Art Reproductions: Is It Better to Scan or Photograph Images?
Let’s make this easy and tell you the answer right up front: scanning is far superior! And if you’re confused about what we’re even talking about, here’s what we mean. You may have a piece of art or an old photo that you want us to copy for you. Maybe you want a canvas print, gallery wrap, or even framed copy. There are two basic options for us to make a copy of your image. First, you can take a picture of your picture. Second, we can scan your image digitally. So, of those two options, scanning is definitely the way to go. Here’s why….
When we scan images in-house, we have total control over the color management of the entire process. That’s because we are capturing the same color space in which we are editing and printing. Sound confusing? Here’s what that breaks down to: this workflow dramatically improves the computers’ ability to maintain an almost exact replica of the original.
Furthermore, with scanning you get an even distribution of light while the capture is being made. That eliminates the risk of getting what are called “hot spots.” A hot spot is an area on a photographed image (a picture of a picture) that reflects more light into one area more than other areas. This causes an uneven (usually round) distribution of light. That means that one area of the image will be brighter than the rest.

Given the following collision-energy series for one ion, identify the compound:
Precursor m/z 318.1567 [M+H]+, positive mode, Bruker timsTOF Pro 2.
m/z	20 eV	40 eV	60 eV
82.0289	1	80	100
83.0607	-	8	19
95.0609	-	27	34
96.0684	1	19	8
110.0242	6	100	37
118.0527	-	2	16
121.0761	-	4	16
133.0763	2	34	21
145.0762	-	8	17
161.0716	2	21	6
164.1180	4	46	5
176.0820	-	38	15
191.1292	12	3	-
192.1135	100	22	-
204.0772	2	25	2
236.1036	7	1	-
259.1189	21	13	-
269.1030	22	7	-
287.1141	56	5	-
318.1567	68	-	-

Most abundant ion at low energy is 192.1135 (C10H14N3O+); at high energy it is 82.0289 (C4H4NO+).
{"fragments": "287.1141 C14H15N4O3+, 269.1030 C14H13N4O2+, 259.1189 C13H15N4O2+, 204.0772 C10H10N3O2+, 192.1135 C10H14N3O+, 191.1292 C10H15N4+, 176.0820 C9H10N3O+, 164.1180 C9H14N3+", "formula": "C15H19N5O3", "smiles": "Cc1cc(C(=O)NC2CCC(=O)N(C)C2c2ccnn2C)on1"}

Notice the City painting above. It is photo of a painting. Can you see much brighter it is inside that circle compared to the rest of the image? That is a hot spot and is a major disadvantage to photographing an image that you want to recreate.
Another reason that scanning an image is a much better alternative to taking a photo of an image has to do with sense distortion or image warping. We usually see this happen at the edges of a camera frame where the side edges are not perfectly straight. It’s kind of a mild “fisheye” effect. To illustrate, an exaggerated version of this distortion is often seen on images we capture on our phone. Particularly, the ones that make our friends faces looks skewed when they are near the edge of the image area. This is made very clear by the enlarged images of the faces at the edges of the wedding photo above.
Color and Clarity
There is one more major advantage to scanning an image for art reproduction, but it might sound a little complex. So just pretend like this makes sense because it probably will in the end. The scanned picture is precise to the pixel dimensions needed to yield the highest potential output of clarity and color that the printer can possibly achieve. The optimal capture is 300dpi (dots per inch) of an image’s actual size. For example, if the image measures 16” x 20,” then the capture is precisely 300 pixels wide and 300 pixels high in any given inch of the image capture. This is far more challenging to regulate with photography. In fact, it’s darn near impossible.
Notice the distinction in color and clarity of the elephant image shown here. You can literally see the difference even in this small capture.
There’s an old saying in our industry (and probably in life): “you get out what you put in.” That’s what we can do with the entire collection of equipment we use to produce these high quality images. To learn more about our pricing for scanning and printing, go here. And if you’re confused, have questions, or comments, please let us know below. We always love to hear from you and are eager to clear things up! 615-815-6015